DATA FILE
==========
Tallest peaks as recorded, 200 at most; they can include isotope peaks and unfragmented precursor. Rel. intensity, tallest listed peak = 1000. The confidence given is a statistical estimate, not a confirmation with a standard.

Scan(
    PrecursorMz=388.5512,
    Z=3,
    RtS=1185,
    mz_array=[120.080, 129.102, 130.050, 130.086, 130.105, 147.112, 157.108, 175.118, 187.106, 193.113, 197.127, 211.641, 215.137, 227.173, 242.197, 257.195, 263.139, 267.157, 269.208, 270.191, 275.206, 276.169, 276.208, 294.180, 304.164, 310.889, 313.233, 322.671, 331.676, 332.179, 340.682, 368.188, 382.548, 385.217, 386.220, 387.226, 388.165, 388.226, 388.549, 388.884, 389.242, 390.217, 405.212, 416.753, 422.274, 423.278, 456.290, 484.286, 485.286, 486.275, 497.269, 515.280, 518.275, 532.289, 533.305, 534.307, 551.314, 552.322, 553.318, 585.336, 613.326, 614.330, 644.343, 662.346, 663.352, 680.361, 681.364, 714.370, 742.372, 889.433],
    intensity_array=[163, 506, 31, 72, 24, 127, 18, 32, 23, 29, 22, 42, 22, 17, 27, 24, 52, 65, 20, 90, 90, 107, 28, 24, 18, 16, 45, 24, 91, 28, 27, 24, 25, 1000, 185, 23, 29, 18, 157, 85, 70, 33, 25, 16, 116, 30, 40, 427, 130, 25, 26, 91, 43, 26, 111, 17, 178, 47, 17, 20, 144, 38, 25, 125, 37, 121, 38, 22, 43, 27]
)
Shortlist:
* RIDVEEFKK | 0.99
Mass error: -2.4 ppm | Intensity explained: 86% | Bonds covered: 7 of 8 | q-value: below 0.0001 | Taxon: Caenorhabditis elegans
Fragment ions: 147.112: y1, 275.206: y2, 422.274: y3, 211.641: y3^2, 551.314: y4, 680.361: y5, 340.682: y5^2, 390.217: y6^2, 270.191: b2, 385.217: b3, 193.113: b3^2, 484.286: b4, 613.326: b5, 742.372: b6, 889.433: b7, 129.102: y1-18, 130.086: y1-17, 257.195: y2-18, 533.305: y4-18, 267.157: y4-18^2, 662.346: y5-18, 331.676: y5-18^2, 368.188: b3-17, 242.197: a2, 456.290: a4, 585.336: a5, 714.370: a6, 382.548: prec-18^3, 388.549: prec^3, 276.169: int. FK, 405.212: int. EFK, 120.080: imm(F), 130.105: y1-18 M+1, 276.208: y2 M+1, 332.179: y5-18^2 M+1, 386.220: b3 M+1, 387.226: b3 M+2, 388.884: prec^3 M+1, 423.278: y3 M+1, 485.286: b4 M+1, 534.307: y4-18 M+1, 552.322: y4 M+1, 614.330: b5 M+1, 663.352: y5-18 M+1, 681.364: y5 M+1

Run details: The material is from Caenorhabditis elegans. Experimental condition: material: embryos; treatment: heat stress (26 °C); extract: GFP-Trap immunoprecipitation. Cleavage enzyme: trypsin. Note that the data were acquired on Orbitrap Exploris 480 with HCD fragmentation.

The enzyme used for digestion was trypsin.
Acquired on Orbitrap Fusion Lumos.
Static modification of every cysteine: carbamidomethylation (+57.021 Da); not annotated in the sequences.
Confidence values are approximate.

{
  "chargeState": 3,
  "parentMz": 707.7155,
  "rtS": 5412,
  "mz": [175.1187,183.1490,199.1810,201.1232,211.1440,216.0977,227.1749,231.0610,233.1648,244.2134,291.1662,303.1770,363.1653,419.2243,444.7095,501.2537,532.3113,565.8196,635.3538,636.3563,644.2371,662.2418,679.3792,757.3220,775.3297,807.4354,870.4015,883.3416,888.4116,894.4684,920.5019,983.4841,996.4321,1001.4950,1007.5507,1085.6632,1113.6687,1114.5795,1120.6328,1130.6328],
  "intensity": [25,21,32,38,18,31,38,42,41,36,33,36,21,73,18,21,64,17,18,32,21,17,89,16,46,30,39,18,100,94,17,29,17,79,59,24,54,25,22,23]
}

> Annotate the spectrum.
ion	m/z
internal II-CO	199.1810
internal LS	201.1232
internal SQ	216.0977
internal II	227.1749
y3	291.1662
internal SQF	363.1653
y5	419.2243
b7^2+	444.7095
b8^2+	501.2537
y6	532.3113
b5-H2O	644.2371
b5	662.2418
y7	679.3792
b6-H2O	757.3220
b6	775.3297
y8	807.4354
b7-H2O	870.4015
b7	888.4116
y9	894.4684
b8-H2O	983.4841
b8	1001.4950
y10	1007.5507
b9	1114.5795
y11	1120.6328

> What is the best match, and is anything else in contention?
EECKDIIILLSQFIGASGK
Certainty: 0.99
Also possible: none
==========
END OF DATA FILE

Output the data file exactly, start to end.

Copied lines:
Tallest peaks as recorded, 200 at most; they can include isotope peaks and unfragmented precursor. Rel. intensity, tallest listed peak = 1000. The confidence given is a statistical estimate, not a confirmation with a standard.

Scan(
    PrecursorMz=388.5512,
    Z=3,
    RtS=1185,
    mz_array=[120.080, 129.102, 130.050, 130.086, 130.105, 147.112, 157.108, 175.118, 187.106, 193.113, 197.127, 211.641, 215.137, 227.173, 242.197, 257.195, 263.139, 267.157, 269.208, 270.191, 275.206, 276.169, 276.208, 294.180, 304.164, 310.889, 313.233, 322.671, 331.676, 332.179, 340.682, 368.188, 382.548, 385.217, 386.220, 387.226, 388.165, 388.226, 388.549, 388.884, 389.242, 390.217, 405.212, 416.753, 422.274, 423.278, 456.290, 484.286, 485.286, 486.275, 497.269, 515.280, 518.275, 532.289, 533.305, 534.307, 551.314, 552.322, 553.318, 585.336, 613.326, 614.330, 644.343, 662.346, 663.352, 680.361, 681.364, 714.370, 742.372, 889.433],
    intensity_array=[163, 506, 31, 72, 24, 127, 18, 32, 23, 29, 22, 42, 22, 17, 27, 24, 52, 65, 20, 90, 90, 107, 28, 24, 18, 16, 45, 24, 91, 28, 27, 24, 25, 1000, 185, 23, 29, 18, 157, 85, 70, 33, 25, 16, 116, 30, 40, 427, 130, 25, 26, 91, 43, 26, 111, 17, 178, 47, 17, 20, 144, 38, 25, 125, 37, 121, 38, 22, 43, 27]
)
Shortlist:
* RIDVEEFKK | 0.99
Mass error: -2.4 ppm | Intensity explained: 86% | Bonds covered: 7 of 8 | q-value: below 0.0001 | Taxon: Caenorhabditis elegans
Fragment ions: 147.112: y1, 275.206: y2, 422.274: y3, 211.641: y3^2, 551.314: y4, 680.361: y5, 340.682: y5^2, 390.217: y6^2, 270.191: b2, 385.217: b3, 193.113: b3^2, 484.286: b4, 613.326: b5, 742.372: b6, 889.433: b7, 129.102: y1-18, 130.086: y1-17, 257.195: y2-18, 533.305: y4-18, 267.157: y4-18^2, 662.346: y5-18, 331.676: y5-18^2, 368.188: b3-17, 242.197: a2, 456.290: a4, 585.336: a5, 714.370: a6, 382.548: prec-18^3, 388.549: prec^3, 276.169: int. FK, 405.212: int. EFK, 120.080: imm(F), 130.105: y1-18 M+1, 276.208: y2 M+1, 332.179: y5-18^2 M+1, 386.220: b3 M+1, 387.226: b3 M+2, 388.884: prec^3 M+1, 423.278: y3 M+1, 485.286: b4 M+1, 534.307: y4-18 M+1, 552.322: y4 M+1, 614.330: b5 M+1, 663.352: y5-18 M+1, 681.364: y5 M+1

Run details: The material is from Caenorhabditis elegans. Experimental condition: material: embryos; treatment: heat stress (26 °C); extract: GFP-Trap immunoprecipitation. Cleavage enzyme: trypsin. Note that the data were acquired on Orbitrap Exploris 480 with HCD fragmentation.

The enzyme used for digestion was trypsin.
Acquired on Orbitrap Fusion Lumos.
Static modification of every cysteine: carbamidomethylation (+57.021 Da); not annotated in the sequences.
Confidence values are approximate.

{
  "chargeState": 3,
  "parentMz": 707.7155,
  "rtS": 5412,
  "mz": [175.1187,183.1490,199.1810,201.1232,211.1440,216.0977,227.1749,231.0610,233.1648,244.2134,291.1662,303.1770,363.1653,419.2243,444.7095,501.2537,532.3113,565.8196,635.3538,636.3563,644.2371,662.2418,679.3792,757.3220,775.3297,807.4354,870.4015,883.3416,888.4116,894.4684,920.5019,983.4841,996.4321,1001.4950,1007.5507,1085.6632,1113.6687,1114.5795,1120.6328,1130.6328],
  "intensity": [25,21,32,38,18,31,38,42,41,36,33,36,21,73,18,21,64,17,18,32,21,17,89,16,46,30,39,18,100,94,17,29,17,79,59,24,54,25,22,23]
}

> Annotate the spectrum.
ion	m/z
internal II-CO	199.1810
internal LS	201.1232
internal SQ	216.0977
internal II	227.1749
y3	291.1662
internal SQF	363.1653
y5	419.2243
b7^2+	444.7095
b8^2+	501.2537
y6	532.3113
b5-H2O	644.2371
b5	662.2418
y7	679.3792
b6-H2O	757.3220
b6	775.3297
y8	807.4354
b7-H2O	870.4015
b7	888.4116
y9	894.4684
b8-H2O	983.4841
b8	1001.4950
y10	1007.5507
b9	1114.5795
y11	1120.6328

> What is the best match, and is anything else in contention?
EECKDIIILLSQFIGASGK
Certainty: 0.99
Also possible: none